Śanavāsa (she-na-po-sa), who also held the Dharmapiṭaka in 80,000 (divisions). After him came Upagupta, of whom the lord of the world (Buddha) predicted that as "a Buddha without marks" (alakṣaṇako Buddhaḥ; see Burnouf, Introd. p. 378, note 1) he should overcome Māra, which is related in the Avadānas (yin ün). This (master) could not hold the 80,000 divisions of the Dharmapiṭaka. After him there were five schools (the school of the Great Assembly" being the first of the five) to which the following names were given: (1) Dharmaguptas, (2) Mahīśāsakas, (3) Kāśyapīyas, (4) Sarvāstivādas. This last is also called the school "that holds the existence of all," because it maintains the distinct nature of (things existing in) past, present, and future time. Each of these schools had its own president and distinctive doctrine. Because of this in the time of Aśokarāja, when the king was in doubt what was right and what was wrong, he consulted the priests as to what should be done to settle the matter. They replied, "The law (dharma) ought to be settled by the majority." The king said, "If it be so, let the matter be put to the vote (by lots or tokens of wood), and so let it be seen who is right (in the majority)." On this they cast lots, and our sect (i.e. the Mahāsaṅghikas) was in great preponderance. Therefore it is called the Mahāsaṅgīti or Great Assembly.'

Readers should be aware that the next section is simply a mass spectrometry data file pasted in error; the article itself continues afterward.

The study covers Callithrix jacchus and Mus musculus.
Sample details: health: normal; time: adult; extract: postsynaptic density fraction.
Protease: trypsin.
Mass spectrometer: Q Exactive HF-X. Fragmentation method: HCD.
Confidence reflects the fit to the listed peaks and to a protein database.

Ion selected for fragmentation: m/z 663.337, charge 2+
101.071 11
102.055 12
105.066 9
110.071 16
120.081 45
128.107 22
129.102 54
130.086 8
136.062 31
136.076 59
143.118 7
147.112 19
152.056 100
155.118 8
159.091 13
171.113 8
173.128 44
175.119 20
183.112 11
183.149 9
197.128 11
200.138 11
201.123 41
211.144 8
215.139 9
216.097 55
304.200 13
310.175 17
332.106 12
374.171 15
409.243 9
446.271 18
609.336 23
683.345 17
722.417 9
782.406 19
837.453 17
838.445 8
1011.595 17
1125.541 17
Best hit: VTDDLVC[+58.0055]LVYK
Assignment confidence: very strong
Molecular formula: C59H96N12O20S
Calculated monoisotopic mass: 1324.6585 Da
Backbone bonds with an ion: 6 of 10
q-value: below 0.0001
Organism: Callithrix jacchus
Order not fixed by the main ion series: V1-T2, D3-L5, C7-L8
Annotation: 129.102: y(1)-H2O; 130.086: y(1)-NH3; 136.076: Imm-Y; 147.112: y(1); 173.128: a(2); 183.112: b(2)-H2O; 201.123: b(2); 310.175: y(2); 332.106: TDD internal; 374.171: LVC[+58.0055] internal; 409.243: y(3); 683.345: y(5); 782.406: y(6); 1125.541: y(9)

From this it appears that the Mahāsaṅghikas, on their part, claimed to be the original portion of the Buddhist church, and that they regarded the four sects, whose names are given, to be heretical. The same colophon has a further notice respecting this subject. It states that 'There was in former times in Mid-India a wicked king who ruled the world. From him all the Śramaṇas fled, and the sacred books were scattered far and wide. This wicked king having died, there was a good king who in his turn requested the Śramaṇas to Come back to their country to receive his protection (nurture). At this time in Pāṭaliputra there were 500 priests who wished to decide (matters of faith), but there was no copy of the Vinaya, or teacher who knew the Vinaya, to be found. They therefore sent forthwith to the Jetavana Vihāra to copy out the Vinaya in its original character, as it had been handed down to that period. Fa-hien, when he was in the country of Magadha, in the town of Pāṭaliputra, in the temple of Aśokarāja, in the Vihāra of the Southern Devarāja (Virūdhaka), copied out the Sanskrit (Fan) original and brought it back with him to P’ing cau, and in the twelfth year of the title I-hi (417 A.D.) [416 according to the cyclical characters] and the tenth month, he translated it.' Here we seem to have an obscure allusion to a first and second Aśoka. Is it possible that the reference is to an actual council held at Pāṭaliputra in opposition to the orthodox assembly under Moggaliputta? The 500 priests who were sent to the Jetavana might have represented the popular party, and being without a copy of their version of the Vinaya, they procured one from Śrāvastī. This may or may not be so, and in the absence of further details we cannot give it much weight.